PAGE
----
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To be fair, almost none of the Tesla's repairs are powertrain related, where about half of the Volt's are. ICE's are less reliable. Tesla seems to have a lot of issues with body electronics.
Hmmmm........ From Jay Cole's article on InsideEVs.com:

Recently Edmunds sold their long-term Tesla Model S; but before they did so the car had four (yes, four) drivetrains replaced by Tesla Motors. Motor Trend’s long term car is working on its 2nd.

This does not make us ask the question “is drivetrain failure a common occurence in the Model S?”


Because it is.

If you check out the latest numbers on a Tesla Motors Club poll, you will find that 75 (supposed) Model S owners have had a least 1 drive unit replaced - 12 of which have had it replaced more than once.

It's the danger of percentages. 50% of a small number can be a lot smaller than 25% of a large one. It also depends on what you consider a drive train problem. I don't think we've seen that many drive train failures as I'd define that, but someone might define a drive train failure more broadly.
 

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Tesla discovered what the mainstream auto makers have known for decades, figure out a way to grab the cover of car magazines and in this day of instant communications a YouTube video of of Tesla laying waste to some uber high end automobile is priceless.

Give them credit, but I suspect they will be seeing many of these cars at their Service Centers as owners beat the hell out of their cars.
 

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Tesla discovered what the mainstream auto makers have known for decades, figure out a way to grab the cover of car magazines and in this day of instant communications a YouTube video of of Tesla laying waste to some uber high end automobile is priceless.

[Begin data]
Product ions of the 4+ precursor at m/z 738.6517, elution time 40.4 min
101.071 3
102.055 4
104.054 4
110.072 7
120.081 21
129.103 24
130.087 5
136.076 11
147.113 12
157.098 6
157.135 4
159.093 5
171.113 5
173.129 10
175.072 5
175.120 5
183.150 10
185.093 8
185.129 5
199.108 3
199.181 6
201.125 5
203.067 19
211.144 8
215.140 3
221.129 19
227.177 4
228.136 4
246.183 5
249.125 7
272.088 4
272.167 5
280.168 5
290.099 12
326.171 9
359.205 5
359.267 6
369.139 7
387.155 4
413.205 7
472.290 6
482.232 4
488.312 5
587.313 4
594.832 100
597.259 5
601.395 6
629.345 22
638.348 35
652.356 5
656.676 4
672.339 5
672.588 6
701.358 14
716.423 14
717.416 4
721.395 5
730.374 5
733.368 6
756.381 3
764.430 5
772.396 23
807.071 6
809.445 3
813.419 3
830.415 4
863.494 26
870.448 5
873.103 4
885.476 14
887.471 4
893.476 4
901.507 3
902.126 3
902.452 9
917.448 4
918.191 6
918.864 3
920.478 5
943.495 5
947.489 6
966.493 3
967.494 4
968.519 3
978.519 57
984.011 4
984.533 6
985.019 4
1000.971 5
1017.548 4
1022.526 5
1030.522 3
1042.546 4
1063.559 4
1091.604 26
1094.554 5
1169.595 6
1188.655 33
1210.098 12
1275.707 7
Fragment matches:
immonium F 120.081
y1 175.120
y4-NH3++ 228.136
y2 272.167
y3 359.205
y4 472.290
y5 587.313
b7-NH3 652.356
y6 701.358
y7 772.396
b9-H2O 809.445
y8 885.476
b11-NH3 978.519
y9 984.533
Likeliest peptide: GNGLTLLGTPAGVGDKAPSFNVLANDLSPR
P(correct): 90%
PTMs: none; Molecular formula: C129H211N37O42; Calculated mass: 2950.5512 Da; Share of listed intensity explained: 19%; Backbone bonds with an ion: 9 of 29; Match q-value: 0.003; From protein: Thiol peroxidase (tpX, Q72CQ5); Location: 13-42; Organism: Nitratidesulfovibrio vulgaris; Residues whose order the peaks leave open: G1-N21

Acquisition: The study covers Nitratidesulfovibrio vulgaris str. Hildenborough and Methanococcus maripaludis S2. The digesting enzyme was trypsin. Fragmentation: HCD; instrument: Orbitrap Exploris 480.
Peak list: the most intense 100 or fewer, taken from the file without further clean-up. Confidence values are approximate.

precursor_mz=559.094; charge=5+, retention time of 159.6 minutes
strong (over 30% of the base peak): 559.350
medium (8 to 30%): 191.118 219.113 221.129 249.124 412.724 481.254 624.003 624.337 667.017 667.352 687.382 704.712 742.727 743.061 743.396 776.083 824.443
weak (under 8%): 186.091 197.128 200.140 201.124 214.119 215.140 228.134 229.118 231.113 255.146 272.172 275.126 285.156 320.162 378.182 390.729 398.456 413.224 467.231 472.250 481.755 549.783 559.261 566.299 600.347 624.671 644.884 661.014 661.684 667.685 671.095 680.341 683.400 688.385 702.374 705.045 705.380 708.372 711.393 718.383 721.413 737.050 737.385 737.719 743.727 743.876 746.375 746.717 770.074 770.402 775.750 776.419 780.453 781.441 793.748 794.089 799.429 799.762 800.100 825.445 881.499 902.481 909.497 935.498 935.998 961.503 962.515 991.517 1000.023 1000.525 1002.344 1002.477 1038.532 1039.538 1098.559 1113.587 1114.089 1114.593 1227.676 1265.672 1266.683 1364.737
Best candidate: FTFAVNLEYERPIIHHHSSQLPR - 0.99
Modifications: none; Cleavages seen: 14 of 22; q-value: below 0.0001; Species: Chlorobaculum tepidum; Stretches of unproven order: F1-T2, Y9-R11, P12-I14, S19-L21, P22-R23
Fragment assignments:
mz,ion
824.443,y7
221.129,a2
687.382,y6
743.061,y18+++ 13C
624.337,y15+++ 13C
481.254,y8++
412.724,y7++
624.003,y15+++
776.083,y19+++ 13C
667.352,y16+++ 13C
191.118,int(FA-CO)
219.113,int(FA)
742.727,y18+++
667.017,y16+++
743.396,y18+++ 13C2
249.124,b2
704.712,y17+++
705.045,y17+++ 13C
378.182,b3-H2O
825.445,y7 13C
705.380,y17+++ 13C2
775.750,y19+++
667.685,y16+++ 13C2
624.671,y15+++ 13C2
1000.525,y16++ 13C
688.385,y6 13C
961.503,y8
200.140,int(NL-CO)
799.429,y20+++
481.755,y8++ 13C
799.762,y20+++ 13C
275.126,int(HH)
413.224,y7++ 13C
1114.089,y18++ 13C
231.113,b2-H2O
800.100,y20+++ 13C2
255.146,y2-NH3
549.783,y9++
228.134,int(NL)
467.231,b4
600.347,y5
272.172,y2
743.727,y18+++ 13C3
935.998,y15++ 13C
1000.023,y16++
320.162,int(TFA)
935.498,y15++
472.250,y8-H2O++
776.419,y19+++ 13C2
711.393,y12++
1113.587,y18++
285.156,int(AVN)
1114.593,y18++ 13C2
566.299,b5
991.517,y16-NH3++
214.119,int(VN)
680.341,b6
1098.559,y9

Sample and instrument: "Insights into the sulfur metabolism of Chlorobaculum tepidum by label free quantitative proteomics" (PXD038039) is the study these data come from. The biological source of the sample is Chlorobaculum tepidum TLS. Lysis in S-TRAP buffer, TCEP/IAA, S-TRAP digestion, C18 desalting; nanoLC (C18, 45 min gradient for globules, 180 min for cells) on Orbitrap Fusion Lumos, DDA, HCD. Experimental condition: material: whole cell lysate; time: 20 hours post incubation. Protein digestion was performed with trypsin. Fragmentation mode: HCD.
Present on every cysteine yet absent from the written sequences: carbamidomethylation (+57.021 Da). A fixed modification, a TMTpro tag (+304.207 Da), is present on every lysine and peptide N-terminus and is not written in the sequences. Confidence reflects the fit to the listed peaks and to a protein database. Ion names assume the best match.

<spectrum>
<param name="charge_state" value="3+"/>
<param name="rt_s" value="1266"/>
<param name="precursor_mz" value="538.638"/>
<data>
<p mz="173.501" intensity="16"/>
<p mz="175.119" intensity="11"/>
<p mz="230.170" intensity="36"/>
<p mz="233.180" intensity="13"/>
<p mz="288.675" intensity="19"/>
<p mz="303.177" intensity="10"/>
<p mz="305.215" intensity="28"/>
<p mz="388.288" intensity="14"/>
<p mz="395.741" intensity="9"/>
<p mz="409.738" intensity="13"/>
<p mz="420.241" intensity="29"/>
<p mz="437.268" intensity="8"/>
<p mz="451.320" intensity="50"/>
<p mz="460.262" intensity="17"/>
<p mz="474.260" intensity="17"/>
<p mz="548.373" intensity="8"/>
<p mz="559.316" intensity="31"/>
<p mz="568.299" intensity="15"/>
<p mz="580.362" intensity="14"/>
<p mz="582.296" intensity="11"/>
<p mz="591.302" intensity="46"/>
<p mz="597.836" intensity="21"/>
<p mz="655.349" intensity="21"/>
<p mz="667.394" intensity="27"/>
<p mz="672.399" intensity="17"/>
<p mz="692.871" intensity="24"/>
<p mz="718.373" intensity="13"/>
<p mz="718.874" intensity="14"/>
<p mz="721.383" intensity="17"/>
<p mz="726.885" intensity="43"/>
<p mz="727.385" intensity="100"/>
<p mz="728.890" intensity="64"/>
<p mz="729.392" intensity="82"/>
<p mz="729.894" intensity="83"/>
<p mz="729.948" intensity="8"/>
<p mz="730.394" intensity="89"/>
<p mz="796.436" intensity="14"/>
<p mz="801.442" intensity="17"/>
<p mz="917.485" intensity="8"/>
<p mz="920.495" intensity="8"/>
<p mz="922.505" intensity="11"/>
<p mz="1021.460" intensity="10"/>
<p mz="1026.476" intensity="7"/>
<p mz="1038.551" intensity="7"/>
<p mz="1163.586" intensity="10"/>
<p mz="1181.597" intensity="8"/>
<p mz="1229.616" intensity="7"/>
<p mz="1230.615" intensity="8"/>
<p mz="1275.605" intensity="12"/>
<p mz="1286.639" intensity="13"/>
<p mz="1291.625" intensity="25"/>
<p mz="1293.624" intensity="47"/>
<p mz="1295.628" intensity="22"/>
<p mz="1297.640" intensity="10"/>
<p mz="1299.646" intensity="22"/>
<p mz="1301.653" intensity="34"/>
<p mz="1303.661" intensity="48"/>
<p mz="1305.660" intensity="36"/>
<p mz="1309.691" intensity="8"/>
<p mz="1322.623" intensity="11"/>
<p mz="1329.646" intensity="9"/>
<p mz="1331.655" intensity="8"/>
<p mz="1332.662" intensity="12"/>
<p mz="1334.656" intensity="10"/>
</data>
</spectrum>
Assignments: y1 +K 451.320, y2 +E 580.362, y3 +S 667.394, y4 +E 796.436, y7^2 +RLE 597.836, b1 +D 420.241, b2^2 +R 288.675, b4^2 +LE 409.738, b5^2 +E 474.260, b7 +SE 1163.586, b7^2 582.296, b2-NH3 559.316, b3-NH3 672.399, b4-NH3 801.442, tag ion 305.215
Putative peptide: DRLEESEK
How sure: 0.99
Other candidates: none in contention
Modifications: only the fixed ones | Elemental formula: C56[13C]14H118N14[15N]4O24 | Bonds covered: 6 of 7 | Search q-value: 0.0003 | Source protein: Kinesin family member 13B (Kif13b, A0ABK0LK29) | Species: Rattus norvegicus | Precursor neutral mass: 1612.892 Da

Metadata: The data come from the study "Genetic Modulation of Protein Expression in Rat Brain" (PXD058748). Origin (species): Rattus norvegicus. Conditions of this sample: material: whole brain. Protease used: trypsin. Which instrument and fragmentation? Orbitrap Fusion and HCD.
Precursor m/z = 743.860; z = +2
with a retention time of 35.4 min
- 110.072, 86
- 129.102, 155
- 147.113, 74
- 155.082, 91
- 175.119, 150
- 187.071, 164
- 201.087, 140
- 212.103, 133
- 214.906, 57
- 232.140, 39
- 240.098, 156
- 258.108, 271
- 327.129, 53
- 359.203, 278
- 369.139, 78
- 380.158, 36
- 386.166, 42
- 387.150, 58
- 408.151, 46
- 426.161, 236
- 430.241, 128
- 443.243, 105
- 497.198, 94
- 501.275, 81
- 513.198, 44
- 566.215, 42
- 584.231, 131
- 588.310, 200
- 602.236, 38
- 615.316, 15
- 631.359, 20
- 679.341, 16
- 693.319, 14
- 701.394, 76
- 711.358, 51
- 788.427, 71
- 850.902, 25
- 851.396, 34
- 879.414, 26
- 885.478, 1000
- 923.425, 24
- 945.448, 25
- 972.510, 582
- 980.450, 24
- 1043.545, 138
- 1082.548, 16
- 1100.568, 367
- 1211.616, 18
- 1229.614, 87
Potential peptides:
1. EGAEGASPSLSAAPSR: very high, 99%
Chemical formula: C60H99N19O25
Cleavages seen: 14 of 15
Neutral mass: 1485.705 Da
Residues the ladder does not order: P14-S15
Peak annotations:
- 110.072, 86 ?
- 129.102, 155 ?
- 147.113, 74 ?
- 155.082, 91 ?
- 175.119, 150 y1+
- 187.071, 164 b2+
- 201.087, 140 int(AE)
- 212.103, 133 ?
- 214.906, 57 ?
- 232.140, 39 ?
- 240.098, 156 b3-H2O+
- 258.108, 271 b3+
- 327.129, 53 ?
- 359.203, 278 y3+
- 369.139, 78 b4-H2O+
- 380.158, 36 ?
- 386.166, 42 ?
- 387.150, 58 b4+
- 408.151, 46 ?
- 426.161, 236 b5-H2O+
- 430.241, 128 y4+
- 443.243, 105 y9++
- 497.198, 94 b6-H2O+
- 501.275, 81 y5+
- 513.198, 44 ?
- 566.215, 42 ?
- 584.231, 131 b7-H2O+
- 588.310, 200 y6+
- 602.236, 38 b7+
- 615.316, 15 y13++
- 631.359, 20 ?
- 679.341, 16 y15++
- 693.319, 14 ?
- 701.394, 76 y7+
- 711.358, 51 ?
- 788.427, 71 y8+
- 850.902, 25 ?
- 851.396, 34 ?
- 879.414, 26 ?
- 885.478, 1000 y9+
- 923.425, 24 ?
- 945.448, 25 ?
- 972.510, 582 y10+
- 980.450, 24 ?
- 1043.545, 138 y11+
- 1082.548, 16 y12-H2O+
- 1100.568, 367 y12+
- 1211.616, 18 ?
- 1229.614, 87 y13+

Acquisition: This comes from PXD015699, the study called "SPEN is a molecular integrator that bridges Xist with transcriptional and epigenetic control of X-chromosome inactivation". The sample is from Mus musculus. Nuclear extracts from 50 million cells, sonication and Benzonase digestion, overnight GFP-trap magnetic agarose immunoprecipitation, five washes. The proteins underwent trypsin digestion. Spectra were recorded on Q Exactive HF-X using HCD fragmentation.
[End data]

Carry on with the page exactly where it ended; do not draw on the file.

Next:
Agree that from a drive train POV the problem is all those Walter Mitty types zooming around. I can't remember exactly but I think Nissan denied warranty claims for GTR owners who used (or didn't use) launch control? Zooming can be fun but it stresses the car. More zooming more stress. That was the point of Jay's article BTW. It's easy to stress a Model S because you don't get the audio or tactile clues that you're pushing the car more than it likes.

I rarely push the Volt for that reason. I keep thinking that I want the battery to still be working well at year 10. Luckily with an electric you don't need to push it that much to get the needed acceleration.
 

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Wow we quickly got way off the OP's main post seeming to prove the 0-60 in 7 seconds which I think deserves more credit/spotlight. That's impressive, thanks for posting!
 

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Really tough to tell, but looking at the video timing, digital Speedo and sweep it looks closer to 8 seconds or so to me...starting around 1 second in on the video.
 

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While I believe your launch method might work to speed up the 0-60 time as you discovered... It also will increase the shock load on the transmission. Use it sparingly. I don't want your next post to discuss how you blew up the transmission in your ELR. (Beautiful car by the way...)
 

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No, it's called free fall...
Not quite. If you drop a car from a cliff, gravity is 9.8m/sec^2, in 2 seconds you will be going 19.6 m/sec, so with 1609 meters per mile and 3600 seconds in an hour it becomes

19.6 m/s divided by 1609 meters/mi * 3600 s/hr = so you should be going 43.85 mph in 2 seconds.

You'd need about 2.74 seconds to reach 60 mph if my recollection of high school physics didn't fail me.
 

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Discussion Starter · #19 ·
Wow we quickly got way off the OP's main post seeming to prove the 0-60 in 7 seconds which I think deserves more credit/spotlight. That's impressive, thanks for posting!

Thanks for the reply, as I mentioned in my text there is still ways to improve this further, andthis was with the battery at 50% SOC - In any account, while the ELR is no rocket ship, it has more than ample acceleration for any type of driving.

Enjoy - Mike